Awards and Recognition
In two small offices of the Michael Smith Laboratories, among the controlled chaos of labs and data, a small team of industrious journalists record a radio show and podcast called Cited. Last month, their hard work was rewarded with one of British Columbia’s most prestigious awards for journalism: The Jack Webster Award in Feature and Enterprise Reporting, for their episode The Heroin Clinic.
Cited originally rose out of The UBC Terry Project. Founded by Dr. Dave Ng, science educator and director of the Advanced Molecular Biology Laboratory at the MSL, and Dr. Allen Sens, a professor in UBC’s Political Science department, The Terry Project brought together both science and humanities training to help UBC students tackle global challenges with diverse tools and techniques.
Cited’s executive producers and co-hosts Sam Fenn and Gordon Katic took this idea of diverse people solving problems together, and ran with it. At its core, Cited is about discoveries. It investigates how academics are compelled to leave their ivory towers and interact directly with communities, governments, and media, in order to turn knowledge into action. Sam and Gordon’s stories combine scholarship across huge areas of expertise, with original investigative journalism. Regularly playing on CBC radio shows like The Doc Project, Cited had already won 3 national awards for campus and community radio before their latest recognition.
Scientists are in the knowledge-production business. They go into the lab or into the field, perform their experiments, then publish their findings in highly specialised journals. However, if there is one consistent lesson to be learned from listening to Cited, it is that changing the world is not as easy as having new data with a great p-value. “We could chart the Titanic sinking while we drown” Sam says “but it wouldn’t do much good!”
The Heroin Clinic captures this tension through the lens of the epidemic of heroin addiction gripping Vancouver’s downtown eastside. In 2005, a controversial solution to this public health crisis was proposed: heroin users could be treated by giving access to free, safe heroin. As bold as this seemed, a trial was initiated, and addicts from the local area were recruited. 3 years later the results showed that this approach had real promise. However, the researchers overseeing the trial only collected their data and presented it to provincial and federal governments, and did not go beyond that to advocate for its importance. Predictably, governments baulked at the challenge of selling voters on a policy of giving drug addicts more drugs, and when the staid researchers refused to push back, the program fell apart. The story that follows in The Heroin Clinic is one of relapses and deaths, downtown eastside communities educating themselves on international human rights conventions, and academics learning to raise their voices. “It should be obvious to scholars that simply doing good work, and disseminating it, is not the answer to effecting change in the way people think and what governments fund,” says Gordon. Sam agrees “the moral of the story is that smart people are limited in what they can do alone”. But joining together with communities and interest groups can transform scientists’ data into real-world relevance.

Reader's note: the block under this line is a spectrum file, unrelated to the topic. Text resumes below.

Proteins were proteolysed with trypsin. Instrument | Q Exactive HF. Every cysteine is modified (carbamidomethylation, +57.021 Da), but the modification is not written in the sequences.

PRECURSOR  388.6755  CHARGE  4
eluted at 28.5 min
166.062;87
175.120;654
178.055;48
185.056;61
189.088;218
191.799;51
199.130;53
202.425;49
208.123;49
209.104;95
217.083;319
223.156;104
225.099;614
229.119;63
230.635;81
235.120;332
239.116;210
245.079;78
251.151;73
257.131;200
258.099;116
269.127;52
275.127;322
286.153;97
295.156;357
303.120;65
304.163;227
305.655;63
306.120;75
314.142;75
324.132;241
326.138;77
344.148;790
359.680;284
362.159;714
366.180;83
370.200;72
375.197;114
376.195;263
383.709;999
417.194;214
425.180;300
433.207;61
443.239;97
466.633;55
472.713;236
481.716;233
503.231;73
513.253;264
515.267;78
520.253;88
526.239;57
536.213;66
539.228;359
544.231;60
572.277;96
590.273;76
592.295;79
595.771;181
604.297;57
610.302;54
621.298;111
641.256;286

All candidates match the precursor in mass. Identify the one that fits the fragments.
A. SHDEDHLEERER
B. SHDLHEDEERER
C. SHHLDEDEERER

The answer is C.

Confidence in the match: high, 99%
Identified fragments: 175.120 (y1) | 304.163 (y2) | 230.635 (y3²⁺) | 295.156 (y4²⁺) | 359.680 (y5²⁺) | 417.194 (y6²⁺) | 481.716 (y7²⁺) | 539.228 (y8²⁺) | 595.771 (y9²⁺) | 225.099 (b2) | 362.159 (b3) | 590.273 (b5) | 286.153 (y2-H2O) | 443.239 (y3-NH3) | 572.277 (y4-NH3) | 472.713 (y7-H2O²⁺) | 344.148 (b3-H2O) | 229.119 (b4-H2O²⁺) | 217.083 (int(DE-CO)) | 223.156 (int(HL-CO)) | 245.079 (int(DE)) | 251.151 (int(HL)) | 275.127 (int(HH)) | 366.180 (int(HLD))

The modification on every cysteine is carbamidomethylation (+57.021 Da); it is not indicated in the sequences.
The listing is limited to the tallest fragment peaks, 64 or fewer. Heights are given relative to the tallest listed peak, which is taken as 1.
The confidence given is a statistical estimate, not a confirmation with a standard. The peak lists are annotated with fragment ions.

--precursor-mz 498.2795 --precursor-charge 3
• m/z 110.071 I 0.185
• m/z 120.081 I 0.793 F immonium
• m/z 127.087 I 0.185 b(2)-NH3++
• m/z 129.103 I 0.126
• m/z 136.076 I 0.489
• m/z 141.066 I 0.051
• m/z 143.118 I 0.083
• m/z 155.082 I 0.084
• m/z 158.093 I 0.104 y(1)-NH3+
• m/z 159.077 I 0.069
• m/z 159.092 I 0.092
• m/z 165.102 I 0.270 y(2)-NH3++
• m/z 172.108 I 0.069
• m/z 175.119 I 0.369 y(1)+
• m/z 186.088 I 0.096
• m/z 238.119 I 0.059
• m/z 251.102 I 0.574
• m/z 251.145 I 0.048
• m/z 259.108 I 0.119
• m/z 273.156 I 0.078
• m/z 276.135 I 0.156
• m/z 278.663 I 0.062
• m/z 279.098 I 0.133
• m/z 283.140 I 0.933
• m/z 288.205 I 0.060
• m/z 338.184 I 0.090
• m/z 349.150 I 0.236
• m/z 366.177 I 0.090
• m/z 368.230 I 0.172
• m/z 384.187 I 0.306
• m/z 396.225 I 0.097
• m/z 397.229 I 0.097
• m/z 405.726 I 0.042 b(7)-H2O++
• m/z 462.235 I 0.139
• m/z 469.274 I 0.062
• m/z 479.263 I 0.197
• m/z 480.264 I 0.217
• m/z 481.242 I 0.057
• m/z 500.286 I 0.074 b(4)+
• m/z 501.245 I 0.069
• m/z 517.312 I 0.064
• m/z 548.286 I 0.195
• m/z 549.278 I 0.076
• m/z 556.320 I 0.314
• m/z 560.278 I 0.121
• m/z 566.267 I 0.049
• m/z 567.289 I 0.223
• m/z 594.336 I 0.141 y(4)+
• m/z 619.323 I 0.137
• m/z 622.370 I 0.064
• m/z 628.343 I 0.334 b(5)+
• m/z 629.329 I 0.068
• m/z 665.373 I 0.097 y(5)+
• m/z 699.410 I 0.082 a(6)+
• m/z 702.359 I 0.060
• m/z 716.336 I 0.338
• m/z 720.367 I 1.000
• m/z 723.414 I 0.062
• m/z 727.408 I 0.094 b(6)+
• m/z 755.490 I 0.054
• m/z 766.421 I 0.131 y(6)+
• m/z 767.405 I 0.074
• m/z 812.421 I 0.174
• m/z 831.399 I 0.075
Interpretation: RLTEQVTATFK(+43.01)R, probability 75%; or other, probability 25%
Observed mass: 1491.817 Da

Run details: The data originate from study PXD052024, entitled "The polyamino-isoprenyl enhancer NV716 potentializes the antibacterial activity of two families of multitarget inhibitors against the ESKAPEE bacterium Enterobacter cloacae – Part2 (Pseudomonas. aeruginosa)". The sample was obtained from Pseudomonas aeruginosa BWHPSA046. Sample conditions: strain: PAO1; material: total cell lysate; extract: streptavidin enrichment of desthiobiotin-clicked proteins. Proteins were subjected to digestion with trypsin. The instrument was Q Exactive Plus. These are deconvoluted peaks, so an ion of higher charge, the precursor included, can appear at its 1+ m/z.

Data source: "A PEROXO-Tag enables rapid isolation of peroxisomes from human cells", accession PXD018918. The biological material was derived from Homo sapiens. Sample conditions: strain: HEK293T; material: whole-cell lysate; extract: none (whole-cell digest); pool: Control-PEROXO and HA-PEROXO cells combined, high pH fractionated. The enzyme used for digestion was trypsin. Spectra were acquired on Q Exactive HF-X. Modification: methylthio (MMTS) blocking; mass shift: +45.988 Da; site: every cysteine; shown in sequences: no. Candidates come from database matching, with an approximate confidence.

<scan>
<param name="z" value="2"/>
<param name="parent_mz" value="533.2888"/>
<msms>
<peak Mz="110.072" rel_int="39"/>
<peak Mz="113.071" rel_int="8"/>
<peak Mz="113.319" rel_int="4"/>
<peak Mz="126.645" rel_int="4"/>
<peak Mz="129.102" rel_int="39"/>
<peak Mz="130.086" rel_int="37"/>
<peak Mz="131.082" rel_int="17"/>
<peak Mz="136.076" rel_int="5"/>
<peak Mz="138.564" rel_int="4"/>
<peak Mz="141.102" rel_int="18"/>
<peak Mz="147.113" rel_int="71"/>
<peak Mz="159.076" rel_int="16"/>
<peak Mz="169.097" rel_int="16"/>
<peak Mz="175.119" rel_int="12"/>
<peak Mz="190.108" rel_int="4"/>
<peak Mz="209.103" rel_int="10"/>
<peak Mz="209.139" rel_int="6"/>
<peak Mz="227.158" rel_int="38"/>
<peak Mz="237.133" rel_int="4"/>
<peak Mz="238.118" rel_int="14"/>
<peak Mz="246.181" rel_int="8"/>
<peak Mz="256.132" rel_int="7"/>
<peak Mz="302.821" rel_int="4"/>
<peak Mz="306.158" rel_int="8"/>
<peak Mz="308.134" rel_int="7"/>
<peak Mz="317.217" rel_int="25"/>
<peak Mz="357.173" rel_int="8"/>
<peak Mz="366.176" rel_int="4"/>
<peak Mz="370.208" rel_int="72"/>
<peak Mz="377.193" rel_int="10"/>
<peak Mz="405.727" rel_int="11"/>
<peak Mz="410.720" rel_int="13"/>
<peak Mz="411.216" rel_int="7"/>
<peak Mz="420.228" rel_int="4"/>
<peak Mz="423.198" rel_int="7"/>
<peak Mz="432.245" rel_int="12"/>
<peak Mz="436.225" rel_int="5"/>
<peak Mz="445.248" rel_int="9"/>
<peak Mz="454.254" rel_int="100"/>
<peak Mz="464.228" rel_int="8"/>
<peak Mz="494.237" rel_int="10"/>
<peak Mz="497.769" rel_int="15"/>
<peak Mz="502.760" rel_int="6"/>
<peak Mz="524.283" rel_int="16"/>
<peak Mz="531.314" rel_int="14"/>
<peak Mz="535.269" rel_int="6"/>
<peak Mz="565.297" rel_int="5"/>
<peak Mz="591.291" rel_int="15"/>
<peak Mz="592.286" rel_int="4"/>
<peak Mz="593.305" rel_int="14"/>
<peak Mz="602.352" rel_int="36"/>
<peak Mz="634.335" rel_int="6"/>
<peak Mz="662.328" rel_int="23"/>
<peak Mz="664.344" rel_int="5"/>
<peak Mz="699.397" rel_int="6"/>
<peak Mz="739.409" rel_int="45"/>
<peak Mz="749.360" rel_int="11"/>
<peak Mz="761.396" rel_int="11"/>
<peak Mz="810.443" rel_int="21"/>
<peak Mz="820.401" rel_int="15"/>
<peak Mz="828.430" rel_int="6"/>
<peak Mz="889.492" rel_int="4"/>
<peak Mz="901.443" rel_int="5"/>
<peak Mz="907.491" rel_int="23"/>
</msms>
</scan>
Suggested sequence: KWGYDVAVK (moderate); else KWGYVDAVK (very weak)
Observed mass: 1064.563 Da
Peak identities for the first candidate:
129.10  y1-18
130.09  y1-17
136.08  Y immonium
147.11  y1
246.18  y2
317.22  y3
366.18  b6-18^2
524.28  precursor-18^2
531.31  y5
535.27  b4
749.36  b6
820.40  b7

Fortunately, Sam and Gordon credit Canadians with being open to academics’ opinions. People are increasingly looking for real solutions to old problems. “Actually, these days scientists are some of the most front-facing public intellectuals,” says Gordon. Sam continues “but be concerned about meaningless praise of science by governments which doesn’t follow through”. Scientists’ voices need to be a part of the conversation in any democracy. This is why Sam and Gordon see investigative media like Cited as so important, because they provide a way for academics to use narratives that include and inform people, so that their hard earned p-values can make an impact on the world.
Written by James McCoy, Postdoctoral Fellow in the Finlay lab